In 1896 William Jennings Bryan brough down the house with his Cross of Gold speech, in which he railed against the gold standard. Americans responded because many felt they had indeed been crucified upon a cross of gold by the bankers and the rich men of the east. Today, it’s their houses they’ve been nailed to, and it’s their houses they’ll go down with.

As in Bryan’s day, today one of the main problems in the US is the monetary system, but unlike in 1896, when tight money was used to keep debtors, most especially farmers, in their place, today it has been loose credit and repeated inflationary asset bubbles driven by uncontrolled money creation which threatens the middle class. While the uncontrolled creation of money isn’t limited to the housing bubble, or what is laughably called "sub-prime", since the problems extend far past sub-prime, understanding how real-estate and housing work is integral to understanding the impact, because for most Americans their home is the most important asset they own.

To talk about Housing one has to first talk about what money is. In the modern world money is generally created as debt. The simplest form is where someone goes to the bank, say "I have asset X that’s worth Y and I want to borrow money." The bank takes a look at the asset, checks you out and if they think you can pay them back, they give you the loan. Because a bank can loan multiples of the money it has been given to keep for other people (deposits) most of that money is, in effect, created out thin air.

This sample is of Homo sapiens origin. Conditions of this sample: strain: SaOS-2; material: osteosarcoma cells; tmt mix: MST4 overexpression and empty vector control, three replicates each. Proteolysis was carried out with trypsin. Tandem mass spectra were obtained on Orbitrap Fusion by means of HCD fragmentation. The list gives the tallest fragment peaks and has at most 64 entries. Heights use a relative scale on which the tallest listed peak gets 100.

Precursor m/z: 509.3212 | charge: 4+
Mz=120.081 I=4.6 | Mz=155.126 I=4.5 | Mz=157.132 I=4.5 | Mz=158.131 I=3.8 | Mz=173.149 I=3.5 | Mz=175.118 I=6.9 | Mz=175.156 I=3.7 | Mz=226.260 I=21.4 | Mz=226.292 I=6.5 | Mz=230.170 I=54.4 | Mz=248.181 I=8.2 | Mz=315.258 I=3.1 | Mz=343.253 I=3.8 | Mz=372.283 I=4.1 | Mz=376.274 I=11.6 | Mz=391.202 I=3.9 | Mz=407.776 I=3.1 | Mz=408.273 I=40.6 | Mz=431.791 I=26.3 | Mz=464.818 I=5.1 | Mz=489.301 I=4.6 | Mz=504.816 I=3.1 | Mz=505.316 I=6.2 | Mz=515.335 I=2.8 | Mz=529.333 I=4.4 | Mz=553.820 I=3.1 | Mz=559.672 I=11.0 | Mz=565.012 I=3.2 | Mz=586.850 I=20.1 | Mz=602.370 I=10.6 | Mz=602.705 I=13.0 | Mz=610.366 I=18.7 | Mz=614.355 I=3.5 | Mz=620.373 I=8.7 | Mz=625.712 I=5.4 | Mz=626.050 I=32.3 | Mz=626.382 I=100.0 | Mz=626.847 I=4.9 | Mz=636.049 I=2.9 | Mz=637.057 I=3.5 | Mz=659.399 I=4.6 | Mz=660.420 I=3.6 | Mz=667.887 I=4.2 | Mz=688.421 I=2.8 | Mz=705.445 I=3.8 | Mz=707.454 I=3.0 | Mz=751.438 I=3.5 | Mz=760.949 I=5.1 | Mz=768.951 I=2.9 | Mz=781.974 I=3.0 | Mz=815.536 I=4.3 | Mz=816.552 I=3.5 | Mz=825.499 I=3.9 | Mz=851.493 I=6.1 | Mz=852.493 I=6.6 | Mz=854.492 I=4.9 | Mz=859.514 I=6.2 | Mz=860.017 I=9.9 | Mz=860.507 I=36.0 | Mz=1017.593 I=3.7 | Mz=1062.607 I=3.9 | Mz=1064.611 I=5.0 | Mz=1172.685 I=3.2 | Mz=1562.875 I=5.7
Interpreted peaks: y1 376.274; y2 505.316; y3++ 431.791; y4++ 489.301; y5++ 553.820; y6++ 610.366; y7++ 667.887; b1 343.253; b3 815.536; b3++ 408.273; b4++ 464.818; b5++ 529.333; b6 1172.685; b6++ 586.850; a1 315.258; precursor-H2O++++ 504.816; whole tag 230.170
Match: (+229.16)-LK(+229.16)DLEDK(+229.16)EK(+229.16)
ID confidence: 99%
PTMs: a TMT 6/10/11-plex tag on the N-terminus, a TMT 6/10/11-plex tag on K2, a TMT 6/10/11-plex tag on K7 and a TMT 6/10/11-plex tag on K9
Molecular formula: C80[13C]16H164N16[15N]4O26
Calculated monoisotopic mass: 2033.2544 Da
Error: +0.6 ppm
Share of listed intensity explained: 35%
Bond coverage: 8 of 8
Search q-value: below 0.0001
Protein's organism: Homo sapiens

That’s the fractional reserve system, and it creates money.


Now before this system, the US and most other countries were on gold based monetary systems. In that system the money supply could only expand as fast as the supply of gold or a multiple thereof (although since notes were redeemable in cash, a gold economy was always in danger of bank runs). Since the supply of gold doesn’t have much, if any correlation to the size of an economy, that meant that gold backed economies were often short on liquidity–there just wasn’t enough money to support the economic activity of the country. At other times you might get a Gold boom (say in California or Alaska) and gold would flood the economy. Again, this didn’t havemuch to do with the fundamental growth rate of the economy, just with how the gold mining sector was doing.

The end result of this, especially as industrialization increased the rate of economic growth by an order of magnitude over pre-industrial periods, were repeated financial crises. If you pick up a history of the economy in the 19th century you’ll be numbed by the number of recessions, Panics and yes, even Depressions. The 30′s Depression was called the "Great" depression not just because it was so bad, but to distinguish it from other depressions that had occured.

This also sets the background of the silver movement, and William Jenning Bryan’s "Cross of Gold". The US at the time was on a bimetallic system, but silver was much more common and farmers were paid in silver, but owed their debts in gold. They wanted pure silver and were aware it would lead to inflation and that’s what they wanted because they were mostly debtors. They owed money and they wanted to pay it back cheaper. And they wanted more money so there’d be less panics etc… (And they were very economically literate. Farmers would listen to multiple-hour, in-depth debates by candidates or even just paid speakers.)

When the US and other countries went off gold, and onto the modern lending system of creating money the basis of how you decided how much money to create changed. Instead of it being "how much gold is there", it became "does someone have an asset which can be used to pay the loan back?"